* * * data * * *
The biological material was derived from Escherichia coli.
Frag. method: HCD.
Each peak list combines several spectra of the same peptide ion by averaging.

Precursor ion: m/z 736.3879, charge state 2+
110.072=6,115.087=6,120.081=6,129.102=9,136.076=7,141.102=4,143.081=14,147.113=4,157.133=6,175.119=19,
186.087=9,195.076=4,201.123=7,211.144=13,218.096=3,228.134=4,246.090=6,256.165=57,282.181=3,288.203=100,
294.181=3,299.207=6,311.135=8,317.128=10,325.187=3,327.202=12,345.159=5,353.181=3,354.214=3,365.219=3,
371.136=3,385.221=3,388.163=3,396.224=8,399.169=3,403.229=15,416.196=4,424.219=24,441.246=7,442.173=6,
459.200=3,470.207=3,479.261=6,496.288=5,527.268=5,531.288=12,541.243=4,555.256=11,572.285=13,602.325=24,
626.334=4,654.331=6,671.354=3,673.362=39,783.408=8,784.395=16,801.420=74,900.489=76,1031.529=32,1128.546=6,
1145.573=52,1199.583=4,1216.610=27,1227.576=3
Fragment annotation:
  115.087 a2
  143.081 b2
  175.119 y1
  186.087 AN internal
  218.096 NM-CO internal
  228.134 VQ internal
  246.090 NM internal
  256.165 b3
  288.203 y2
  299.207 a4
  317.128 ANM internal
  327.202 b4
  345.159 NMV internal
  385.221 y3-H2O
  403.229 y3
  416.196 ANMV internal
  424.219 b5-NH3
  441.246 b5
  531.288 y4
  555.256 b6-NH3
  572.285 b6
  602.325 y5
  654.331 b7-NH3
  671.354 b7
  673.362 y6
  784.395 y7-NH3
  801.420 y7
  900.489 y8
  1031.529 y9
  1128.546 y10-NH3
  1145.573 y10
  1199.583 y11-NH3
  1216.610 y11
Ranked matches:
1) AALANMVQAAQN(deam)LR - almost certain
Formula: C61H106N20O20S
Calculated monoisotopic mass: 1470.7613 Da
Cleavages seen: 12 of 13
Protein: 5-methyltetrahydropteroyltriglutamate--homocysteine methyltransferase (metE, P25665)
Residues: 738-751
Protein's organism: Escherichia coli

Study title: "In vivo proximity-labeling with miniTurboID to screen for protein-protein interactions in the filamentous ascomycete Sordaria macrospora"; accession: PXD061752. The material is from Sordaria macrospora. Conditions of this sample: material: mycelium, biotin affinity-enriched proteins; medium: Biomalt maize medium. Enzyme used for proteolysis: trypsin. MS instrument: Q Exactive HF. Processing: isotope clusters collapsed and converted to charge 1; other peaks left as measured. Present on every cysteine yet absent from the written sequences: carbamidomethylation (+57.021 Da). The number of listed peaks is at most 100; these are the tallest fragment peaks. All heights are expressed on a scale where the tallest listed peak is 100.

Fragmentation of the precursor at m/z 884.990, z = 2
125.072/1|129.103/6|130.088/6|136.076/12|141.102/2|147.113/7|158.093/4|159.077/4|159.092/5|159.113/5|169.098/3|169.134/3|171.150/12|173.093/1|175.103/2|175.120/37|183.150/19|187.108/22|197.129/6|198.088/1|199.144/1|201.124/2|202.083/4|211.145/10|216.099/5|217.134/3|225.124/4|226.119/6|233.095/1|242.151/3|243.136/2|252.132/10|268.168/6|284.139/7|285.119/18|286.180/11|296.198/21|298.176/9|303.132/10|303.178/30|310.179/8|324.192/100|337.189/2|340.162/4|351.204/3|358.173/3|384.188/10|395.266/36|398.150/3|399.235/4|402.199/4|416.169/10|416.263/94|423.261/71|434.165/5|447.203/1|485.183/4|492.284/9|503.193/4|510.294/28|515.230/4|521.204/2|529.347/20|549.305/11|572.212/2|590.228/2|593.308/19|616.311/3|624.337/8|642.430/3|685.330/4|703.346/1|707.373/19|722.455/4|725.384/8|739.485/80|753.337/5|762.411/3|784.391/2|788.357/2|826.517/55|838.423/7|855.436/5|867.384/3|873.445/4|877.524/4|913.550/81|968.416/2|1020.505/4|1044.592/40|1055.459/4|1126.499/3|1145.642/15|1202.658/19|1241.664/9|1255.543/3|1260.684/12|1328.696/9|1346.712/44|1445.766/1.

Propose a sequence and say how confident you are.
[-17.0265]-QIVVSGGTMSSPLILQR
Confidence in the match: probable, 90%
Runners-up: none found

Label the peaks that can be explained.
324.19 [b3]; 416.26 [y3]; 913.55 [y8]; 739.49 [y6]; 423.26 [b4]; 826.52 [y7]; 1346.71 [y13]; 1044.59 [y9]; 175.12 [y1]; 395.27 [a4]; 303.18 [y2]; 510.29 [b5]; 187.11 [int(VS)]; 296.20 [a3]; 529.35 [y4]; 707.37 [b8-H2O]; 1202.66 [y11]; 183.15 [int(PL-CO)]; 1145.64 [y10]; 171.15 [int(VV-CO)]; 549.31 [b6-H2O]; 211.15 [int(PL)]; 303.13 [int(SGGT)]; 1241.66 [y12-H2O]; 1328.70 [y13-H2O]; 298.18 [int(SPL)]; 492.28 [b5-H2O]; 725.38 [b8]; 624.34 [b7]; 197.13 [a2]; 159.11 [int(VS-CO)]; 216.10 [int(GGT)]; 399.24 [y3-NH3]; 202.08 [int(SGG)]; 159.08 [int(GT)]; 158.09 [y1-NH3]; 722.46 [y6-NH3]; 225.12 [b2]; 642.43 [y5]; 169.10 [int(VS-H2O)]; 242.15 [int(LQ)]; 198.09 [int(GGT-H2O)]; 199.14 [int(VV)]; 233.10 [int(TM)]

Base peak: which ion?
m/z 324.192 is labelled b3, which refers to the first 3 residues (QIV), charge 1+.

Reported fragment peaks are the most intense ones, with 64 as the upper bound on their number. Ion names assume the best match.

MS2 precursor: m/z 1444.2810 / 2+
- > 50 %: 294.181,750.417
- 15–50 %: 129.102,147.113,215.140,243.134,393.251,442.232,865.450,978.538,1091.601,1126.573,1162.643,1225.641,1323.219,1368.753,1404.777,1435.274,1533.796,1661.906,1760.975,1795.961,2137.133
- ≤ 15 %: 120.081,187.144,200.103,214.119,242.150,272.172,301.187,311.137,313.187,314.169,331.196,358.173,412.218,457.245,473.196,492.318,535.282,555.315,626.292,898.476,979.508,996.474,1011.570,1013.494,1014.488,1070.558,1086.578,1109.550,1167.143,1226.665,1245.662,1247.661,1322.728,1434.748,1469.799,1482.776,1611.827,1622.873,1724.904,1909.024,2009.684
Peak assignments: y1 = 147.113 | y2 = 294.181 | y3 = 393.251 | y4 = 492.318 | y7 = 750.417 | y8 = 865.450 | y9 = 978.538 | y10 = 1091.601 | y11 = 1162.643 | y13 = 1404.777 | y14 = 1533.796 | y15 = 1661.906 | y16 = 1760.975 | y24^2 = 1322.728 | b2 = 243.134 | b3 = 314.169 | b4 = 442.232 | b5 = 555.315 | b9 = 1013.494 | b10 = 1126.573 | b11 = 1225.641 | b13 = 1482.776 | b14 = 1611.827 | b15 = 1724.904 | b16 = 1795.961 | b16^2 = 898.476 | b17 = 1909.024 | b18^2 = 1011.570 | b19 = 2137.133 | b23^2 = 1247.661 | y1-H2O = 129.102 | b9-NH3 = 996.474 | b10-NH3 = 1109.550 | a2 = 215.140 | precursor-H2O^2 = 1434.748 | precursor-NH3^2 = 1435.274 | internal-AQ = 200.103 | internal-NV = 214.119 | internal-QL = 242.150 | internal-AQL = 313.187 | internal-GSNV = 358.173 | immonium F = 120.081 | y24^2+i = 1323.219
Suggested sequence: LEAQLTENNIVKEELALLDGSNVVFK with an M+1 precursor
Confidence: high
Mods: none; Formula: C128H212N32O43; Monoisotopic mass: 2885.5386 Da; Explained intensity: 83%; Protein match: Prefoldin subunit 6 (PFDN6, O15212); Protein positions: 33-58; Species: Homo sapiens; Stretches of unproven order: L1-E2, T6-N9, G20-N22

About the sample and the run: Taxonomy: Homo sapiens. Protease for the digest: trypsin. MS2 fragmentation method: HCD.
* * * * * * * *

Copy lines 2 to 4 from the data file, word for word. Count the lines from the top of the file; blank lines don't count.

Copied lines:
Frag. method: HCD.
Each peak list combines several spectra of the same peptide ion by averaging.

Precursor ion: m/z 736.3879, charge state 2+